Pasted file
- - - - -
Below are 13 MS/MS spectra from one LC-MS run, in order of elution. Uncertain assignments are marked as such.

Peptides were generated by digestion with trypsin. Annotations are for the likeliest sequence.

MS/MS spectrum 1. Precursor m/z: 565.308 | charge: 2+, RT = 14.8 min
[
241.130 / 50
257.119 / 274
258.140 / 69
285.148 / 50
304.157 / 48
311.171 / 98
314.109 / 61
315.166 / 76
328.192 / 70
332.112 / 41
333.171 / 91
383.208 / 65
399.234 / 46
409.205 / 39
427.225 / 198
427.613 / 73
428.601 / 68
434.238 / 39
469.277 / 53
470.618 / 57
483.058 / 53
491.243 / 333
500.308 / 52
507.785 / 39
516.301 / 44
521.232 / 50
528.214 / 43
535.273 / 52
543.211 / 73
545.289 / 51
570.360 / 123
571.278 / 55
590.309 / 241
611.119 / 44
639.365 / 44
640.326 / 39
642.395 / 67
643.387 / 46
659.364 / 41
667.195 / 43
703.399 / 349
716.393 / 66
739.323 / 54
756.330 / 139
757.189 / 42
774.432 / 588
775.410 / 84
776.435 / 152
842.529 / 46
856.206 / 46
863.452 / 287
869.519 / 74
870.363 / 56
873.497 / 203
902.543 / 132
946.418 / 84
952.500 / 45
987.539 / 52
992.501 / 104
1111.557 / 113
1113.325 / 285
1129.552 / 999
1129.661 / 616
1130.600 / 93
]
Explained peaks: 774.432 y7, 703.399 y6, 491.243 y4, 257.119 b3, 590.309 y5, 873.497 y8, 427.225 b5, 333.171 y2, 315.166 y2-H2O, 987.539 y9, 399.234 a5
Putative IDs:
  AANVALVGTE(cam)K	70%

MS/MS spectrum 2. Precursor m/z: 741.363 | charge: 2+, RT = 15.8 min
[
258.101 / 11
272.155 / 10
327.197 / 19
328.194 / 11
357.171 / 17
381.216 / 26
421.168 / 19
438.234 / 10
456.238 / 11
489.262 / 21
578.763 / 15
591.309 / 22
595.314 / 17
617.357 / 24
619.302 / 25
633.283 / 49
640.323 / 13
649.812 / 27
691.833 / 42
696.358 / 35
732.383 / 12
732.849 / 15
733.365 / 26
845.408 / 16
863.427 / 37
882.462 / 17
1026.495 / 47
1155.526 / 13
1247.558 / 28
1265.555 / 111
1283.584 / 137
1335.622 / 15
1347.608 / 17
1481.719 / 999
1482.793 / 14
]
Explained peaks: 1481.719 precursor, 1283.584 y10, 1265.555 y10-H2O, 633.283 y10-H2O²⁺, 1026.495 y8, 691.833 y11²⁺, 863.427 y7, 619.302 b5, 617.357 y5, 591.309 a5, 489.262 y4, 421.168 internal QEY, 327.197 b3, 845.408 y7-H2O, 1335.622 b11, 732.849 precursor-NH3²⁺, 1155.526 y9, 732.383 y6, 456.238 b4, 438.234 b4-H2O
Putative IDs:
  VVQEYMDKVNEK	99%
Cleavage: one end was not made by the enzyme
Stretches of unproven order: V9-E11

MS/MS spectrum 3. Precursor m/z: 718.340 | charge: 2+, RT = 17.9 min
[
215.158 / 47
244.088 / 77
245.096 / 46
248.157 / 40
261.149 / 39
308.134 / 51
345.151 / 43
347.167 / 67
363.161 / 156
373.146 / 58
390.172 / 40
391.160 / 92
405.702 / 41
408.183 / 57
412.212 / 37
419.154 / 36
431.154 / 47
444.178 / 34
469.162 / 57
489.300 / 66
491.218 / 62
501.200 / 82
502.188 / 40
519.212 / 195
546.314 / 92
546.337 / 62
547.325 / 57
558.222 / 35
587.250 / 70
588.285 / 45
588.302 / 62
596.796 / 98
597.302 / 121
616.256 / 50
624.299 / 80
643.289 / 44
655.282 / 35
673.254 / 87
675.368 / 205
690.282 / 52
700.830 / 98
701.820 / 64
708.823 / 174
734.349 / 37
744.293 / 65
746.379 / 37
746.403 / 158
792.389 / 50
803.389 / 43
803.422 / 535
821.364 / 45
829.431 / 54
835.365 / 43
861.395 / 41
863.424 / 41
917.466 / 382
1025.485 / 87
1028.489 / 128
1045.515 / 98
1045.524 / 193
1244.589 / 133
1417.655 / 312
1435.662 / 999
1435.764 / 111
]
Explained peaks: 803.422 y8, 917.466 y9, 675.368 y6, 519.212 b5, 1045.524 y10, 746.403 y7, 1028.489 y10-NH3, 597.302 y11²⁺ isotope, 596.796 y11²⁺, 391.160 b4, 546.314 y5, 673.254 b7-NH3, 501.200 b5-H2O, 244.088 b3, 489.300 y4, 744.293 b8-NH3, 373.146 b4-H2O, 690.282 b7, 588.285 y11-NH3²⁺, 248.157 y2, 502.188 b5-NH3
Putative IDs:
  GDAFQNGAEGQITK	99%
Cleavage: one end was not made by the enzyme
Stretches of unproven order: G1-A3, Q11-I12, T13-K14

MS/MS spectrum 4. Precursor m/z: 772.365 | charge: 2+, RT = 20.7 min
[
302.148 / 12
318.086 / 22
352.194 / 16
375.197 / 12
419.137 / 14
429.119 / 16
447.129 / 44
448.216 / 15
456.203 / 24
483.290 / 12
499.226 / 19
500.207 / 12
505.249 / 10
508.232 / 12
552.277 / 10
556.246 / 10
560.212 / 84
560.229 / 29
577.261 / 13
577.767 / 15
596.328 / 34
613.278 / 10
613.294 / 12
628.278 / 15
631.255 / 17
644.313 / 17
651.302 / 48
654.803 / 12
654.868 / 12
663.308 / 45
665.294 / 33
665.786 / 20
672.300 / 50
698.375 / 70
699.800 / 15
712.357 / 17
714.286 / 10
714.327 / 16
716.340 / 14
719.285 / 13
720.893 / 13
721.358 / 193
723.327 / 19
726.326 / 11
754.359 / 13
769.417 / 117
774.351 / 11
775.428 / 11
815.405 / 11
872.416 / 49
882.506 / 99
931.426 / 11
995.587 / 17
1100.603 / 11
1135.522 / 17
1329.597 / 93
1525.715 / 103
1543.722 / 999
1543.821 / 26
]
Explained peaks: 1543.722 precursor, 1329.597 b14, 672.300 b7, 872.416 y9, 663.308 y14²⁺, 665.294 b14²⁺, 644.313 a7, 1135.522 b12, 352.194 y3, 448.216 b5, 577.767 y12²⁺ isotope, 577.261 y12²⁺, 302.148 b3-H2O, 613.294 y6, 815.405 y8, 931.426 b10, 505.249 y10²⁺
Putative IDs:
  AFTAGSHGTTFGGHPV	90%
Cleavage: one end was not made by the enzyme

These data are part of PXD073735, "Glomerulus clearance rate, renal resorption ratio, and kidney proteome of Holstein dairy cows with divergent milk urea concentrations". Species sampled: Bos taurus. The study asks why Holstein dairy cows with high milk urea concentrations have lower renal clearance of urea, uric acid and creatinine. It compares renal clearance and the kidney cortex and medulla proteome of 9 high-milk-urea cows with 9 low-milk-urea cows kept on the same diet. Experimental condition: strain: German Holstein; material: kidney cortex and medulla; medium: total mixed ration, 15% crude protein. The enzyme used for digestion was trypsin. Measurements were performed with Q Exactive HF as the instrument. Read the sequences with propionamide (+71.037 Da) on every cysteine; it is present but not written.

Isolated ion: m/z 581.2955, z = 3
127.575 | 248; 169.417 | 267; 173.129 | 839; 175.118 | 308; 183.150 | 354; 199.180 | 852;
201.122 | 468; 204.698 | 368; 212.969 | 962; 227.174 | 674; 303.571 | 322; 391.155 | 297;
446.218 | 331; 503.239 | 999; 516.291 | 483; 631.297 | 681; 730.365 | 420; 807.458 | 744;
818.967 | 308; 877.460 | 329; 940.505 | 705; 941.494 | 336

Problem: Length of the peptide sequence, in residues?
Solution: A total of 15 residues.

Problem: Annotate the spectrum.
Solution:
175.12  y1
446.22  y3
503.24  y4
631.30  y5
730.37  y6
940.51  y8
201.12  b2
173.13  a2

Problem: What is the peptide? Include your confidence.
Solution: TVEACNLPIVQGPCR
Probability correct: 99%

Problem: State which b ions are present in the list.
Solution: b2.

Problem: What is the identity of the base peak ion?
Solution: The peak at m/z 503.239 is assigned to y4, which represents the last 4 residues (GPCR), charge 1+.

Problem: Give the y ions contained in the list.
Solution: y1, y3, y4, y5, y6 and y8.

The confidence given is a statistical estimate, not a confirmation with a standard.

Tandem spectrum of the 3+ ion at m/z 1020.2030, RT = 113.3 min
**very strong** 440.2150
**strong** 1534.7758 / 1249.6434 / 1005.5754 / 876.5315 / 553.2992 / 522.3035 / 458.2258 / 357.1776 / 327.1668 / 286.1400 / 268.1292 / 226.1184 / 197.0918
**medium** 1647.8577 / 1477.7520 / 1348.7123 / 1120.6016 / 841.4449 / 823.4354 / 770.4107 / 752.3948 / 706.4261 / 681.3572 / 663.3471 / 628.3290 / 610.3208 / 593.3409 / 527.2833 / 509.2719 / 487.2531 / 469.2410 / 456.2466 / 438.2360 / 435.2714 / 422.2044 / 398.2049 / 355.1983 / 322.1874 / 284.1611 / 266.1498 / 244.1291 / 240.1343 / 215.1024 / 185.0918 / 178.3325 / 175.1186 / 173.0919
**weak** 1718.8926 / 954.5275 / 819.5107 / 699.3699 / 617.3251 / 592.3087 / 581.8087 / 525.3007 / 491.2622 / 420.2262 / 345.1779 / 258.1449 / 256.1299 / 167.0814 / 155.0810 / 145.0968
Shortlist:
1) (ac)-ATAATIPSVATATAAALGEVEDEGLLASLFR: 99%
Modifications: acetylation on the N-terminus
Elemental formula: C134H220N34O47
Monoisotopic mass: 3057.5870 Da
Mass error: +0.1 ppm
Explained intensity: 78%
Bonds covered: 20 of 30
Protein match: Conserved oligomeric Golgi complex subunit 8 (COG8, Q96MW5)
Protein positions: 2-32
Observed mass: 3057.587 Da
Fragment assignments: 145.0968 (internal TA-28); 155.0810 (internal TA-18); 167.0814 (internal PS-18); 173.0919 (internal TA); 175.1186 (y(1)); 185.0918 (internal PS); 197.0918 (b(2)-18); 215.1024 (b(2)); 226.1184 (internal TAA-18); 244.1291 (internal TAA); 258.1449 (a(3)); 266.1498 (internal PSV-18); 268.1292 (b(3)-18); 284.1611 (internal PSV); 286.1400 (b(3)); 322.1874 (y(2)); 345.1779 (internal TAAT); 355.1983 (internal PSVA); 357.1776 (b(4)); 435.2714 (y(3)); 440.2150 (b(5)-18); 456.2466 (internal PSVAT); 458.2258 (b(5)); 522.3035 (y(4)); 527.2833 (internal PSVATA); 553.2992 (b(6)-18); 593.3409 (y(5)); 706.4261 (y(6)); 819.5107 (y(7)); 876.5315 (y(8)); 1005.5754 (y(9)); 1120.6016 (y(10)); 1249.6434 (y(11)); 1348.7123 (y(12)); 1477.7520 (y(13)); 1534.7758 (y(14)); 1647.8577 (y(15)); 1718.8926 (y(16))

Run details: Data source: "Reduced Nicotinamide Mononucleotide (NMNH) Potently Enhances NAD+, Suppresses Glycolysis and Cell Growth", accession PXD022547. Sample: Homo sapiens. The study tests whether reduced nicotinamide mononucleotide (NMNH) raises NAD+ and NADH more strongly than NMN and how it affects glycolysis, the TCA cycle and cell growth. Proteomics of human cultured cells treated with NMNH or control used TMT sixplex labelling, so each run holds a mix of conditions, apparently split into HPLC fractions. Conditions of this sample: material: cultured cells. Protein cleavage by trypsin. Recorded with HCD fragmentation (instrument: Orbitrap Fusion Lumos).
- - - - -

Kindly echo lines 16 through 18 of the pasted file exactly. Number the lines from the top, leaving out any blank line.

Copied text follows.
383.208 / 65
399.234 / 46
409.205 / 39